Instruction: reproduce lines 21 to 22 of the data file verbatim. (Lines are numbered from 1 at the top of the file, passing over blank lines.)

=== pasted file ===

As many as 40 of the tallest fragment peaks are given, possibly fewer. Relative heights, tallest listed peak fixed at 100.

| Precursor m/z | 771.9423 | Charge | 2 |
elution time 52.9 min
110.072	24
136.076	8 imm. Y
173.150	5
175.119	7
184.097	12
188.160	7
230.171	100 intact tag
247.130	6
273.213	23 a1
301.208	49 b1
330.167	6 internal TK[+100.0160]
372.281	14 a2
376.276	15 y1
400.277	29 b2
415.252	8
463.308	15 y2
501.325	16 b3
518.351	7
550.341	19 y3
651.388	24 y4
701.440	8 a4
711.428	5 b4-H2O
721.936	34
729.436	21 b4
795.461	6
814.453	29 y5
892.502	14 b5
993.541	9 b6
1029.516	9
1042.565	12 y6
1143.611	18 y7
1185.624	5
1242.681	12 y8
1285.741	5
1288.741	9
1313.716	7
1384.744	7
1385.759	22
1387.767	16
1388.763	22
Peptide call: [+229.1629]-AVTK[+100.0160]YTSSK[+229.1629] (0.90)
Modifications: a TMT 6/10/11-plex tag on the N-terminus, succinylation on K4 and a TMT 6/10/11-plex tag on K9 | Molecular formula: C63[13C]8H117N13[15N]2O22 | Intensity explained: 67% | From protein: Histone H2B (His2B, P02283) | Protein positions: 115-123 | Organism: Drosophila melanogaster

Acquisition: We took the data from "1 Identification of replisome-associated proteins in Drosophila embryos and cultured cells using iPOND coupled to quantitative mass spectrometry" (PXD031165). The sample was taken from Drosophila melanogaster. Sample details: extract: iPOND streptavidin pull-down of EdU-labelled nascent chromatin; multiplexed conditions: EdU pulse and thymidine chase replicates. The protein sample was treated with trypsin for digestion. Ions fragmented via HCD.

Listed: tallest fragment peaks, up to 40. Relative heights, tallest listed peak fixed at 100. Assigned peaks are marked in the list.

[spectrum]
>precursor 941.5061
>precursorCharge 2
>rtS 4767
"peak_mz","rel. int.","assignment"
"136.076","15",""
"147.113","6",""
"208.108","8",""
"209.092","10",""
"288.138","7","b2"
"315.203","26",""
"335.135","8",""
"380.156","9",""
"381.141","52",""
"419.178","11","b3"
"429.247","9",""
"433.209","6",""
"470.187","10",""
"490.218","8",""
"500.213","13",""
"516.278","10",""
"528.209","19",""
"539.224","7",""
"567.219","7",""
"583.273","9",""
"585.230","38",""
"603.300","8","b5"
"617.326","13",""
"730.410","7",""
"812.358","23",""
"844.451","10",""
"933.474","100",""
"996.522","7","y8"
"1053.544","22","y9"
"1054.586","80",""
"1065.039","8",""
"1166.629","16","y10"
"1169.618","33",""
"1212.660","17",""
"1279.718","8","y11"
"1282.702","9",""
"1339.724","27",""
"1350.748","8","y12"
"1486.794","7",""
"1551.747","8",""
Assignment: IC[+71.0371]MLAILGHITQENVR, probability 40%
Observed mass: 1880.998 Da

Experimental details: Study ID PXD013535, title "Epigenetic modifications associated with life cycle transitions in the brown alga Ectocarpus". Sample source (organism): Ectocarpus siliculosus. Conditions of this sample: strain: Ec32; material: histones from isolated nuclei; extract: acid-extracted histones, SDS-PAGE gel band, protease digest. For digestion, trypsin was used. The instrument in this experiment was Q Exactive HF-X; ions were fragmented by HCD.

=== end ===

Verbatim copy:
518.351	7
550.341	19 y3